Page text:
The Novel Recipe

I: Mr B. Finds Pamela Writing 1743-4 Joseph Highmore 1692-1780 Purchased 1921

As everybody knows, those  writers who are commonly regarded as the fathers of the English novel started to write their masterpieces late in their lives. They were in their fifties or sixties at least, that is, after having done or seen much. Novel-writing was just their new playground at first. Daniel Defoe, for example, had a great writing experience and skill as journalist, but novel-making was something else. It was not about drawing up articles any longer, but rather, creating an organic structure where characters could move and interact for many pages. Since there was no psychoanalysis to help him yet, the simple ingredients he used were: an interesting subject, space, time. For what concerns the first ingredient, he was very lucky, because he was the witness of an age of great changes, that is, when the middle class was growing in importance thanks to trade and new politics. So, if we believe that literature is the mirror of the times, in that mirror Defoe saw the image of a bourgeois hero reflected: Robinson Crusoe.

He was perfect: young, middle class, Puritan, slave trader, traveller and sinner too. He was fit for an adventurous story.That was the second ingredient : the world.  He made him travel a lot, shipwreck and then placed him on a desert island where he remained in solitude for a long time before enjoying the company of a cannibal he named Friday. The narration was linear, chronological. But he felt that in those big spaces and with a few chances of human relations he had to do something for his hero so as to avoid the puppet effect, he needed more insight. So Robinson’s diary became part of the novel and his deepest thoughts surfaced on the page. Realism, intimacy, exoticism: a success.

But, what happens if we modify the dose of one of those ingredients? If we decide to make our characters act in smaller spaces: a house, for example. Very likely the complexity of their personalities will come out better, because the writer will have to deal more with the world inside rather than the world outside. This is exactly what happened in Richardson‘s novels, which are mostly focused on the dynamics inside family circles and their connections. Furthemore, they were written in the epistolary form so the reader was more deeply involved in the agonies of Clarissa or Pamela‘s moral fight between love and proper behaviour.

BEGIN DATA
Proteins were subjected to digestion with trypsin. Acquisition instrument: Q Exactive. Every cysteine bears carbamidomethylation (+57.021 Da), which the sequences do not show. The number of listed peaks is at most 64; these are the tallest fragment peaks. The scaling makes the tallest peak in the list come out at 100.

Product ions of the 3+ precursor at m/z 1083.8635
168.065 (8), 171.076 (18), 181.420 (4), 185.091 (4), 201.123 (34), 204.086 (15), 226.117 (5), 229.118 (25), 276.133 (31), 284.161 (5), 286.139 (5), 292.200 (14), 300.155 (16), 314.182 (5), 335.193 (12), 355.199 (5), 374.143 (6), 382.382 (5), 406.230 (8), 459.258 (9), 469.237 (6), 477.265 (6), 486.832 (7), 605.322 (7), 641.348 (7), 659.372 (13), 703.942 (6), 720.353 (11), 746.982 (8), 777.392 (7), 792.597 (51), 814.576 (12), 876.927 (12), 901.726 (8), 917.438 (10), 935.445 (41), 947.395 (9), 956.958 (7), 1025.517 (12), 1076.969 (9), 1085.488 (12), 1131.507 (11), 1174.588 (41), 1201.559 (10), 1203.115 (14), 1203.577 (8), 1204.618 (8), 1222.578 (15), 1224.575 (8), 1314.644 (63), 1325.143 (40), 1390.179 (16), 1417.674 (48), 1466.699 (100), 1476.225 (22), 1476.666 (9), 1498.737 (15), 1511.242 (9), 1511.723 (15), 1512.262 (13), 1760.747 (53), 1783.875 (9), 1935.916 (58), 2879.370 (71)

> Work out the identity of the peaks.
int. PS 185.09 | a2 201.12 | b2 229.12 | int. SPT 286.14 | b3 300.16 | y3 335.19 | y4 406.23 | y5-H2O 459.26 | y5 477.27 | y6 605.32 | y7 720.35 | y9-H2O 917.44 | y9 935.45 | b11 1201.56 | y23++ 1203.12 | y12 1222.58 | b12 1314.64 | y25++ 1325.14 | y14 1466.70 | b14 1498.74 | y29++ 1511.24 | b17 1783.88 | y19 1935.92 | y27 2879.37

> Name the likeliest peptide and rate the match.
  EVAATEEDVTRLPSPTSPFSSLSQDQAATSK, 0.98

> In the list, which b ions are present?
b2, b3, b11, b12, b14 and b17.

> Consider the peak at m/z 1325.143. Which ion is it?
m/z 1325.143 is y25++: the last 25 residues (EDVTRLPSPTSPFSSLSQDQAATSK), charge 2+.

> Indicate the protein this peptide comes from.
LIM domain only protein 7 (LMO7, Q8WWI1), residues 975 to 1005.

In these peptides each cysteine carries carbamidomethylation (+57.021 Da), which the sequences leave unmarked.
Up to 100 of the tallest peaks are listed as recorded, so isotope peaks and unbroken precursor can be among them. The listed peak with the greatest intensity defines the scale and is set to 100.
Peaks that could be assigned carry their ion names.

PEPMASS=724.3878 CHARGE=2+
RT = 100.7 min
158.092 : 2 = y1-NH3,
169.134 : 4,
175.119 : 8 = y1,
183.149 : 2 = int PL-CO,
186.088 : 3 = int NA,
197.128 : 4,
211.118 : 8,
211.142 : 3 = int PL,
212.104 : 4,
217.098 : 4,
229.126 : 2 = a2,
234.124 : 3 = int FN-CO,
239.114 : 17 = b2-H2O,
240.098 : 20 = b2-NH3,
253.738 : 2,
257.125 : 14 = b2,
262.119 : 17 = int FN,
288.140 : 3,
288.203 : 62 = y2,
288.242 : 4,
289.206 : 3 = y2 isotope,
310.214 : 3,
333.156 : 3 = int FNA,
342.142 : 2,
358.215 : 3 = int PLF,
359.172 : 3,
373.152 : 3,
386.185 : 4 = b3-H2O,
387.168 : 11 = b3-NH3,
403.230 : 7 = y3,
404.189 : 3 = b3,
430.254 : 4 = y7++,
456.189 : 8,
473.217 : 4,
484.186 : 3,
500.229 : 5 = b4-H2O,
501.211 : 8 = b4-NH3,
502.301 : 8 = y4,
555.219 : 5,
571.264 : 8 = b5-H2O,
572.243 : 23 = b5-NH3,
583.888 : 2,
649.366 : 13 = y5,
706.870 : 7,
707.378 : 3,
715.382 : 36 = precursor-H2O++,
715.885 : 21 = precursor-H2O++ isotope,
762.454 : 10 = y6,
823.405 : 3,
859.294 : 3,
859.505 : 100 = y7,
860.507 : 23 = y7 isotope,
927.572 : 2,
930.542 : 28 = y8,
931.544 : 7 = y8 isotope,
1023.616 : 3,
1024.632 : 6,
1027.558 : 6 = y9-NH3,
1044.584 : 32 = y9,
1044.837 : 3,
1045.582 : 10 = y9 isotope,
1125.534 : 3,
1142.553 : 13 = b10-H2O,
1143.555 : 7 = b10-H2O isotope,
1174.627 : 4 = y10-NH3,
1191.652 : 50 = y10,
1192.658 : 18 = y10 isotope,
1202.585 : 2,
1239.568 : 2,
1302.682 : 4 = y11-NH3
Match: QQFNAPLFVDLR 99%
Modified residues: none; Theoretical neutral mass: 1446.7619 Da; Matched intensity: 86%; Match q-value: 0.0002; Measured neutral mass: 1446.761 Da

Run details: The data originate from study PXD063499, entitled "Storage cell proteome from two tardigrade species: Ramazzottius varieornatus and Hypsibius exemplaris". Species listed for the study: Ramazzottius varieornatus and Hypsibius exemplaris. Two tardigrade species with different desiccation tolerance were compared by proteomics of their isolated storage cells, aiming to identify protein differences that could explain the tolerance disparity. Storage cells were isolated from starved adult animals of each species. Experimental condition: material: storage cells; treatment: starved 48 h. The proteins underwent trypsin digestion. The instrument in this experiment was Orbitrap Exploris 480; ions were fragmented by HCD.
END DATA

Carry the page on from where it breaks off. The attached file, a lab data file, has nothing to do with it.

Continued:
When Sterne decided to write not only about The Life“, that is the chronological sequence of somebody’s events, but also about the Opinions of Tristram Shandy, Gentleman, that is his thoughts, he felt instinctively that time ingredient should have been employed in a complete different way. So, anticipating Bergson‘ s theory of “la durée”, he understood that in our mind past, present, future co-exist in random order and that the usual chronological sequence was no loger fit to mirror that chaos in a novel. As no psychoanalysts could have ever given him any advice about it, he created that chaos in a primitive way. First of all he upset the order of the novel and  placed the preface in the third chapter, rather than in its usual place, then he filled the book with digressions, blank pages, drawings, dashes , skipped chapters etc.. The experiment was a successful one, because out of all that chaos the delicate complexity of Tristram’s soul materialized. One last thing, no recipe works without another ingredient, the most important one, of course: “the genious touch”.


18 thoughts on “The Novel Recipe

  1. Here you again put me to shame, Stefy, for although I know of all three authors — indeed I’ve even read Sterne’s final writing — I confess I’ve never finished any of the titles you’ve mentioned. Richardson I never did more than glance at in a bookshop, the Defoe I’ve read in those paraphrases children are always consoled with, and as for Sterne, I’ve actually got two editions of ‘Tristram Shandy’ in the expectation of getting round to it sometime …

    But what a glorious introduction you’ve given for these pre-Victorian works, enlightening and inspiring! I’ll go as far as putting Tristram Shandy on my bedside table in the hopes that when the mood takes me it’ll be there at hand! Grazie mille!

    • Those were books I was obliged to read at university rather than personal choices. I have to confess that I skipped all of the descriptive pages about what Robinson succeeded in taking ashore from the ship ( even more) and I consider a great success the fact that I read at least 500.000 of the million words Clarissa is made of, Pamela was just ok, but Tristram Shandy, oh, that was pure genius, I did love it, but I am not going to suggest you anything this time. 😉

  2. I confess most of this flew well above and behind me . . . reinforcing the nagging notion that the odds of finding success as a writer are stacked well and high against me.

  3. I think the works of Richardson and Sterne are more interesting than the old epic novels.
    I believe Sterne is a genius and that he is more modern than the time he lived in.
    Richardson through letters manages to arouse interest in readers.
    Both authors describe the psychology of the characters and makes the story very interesting.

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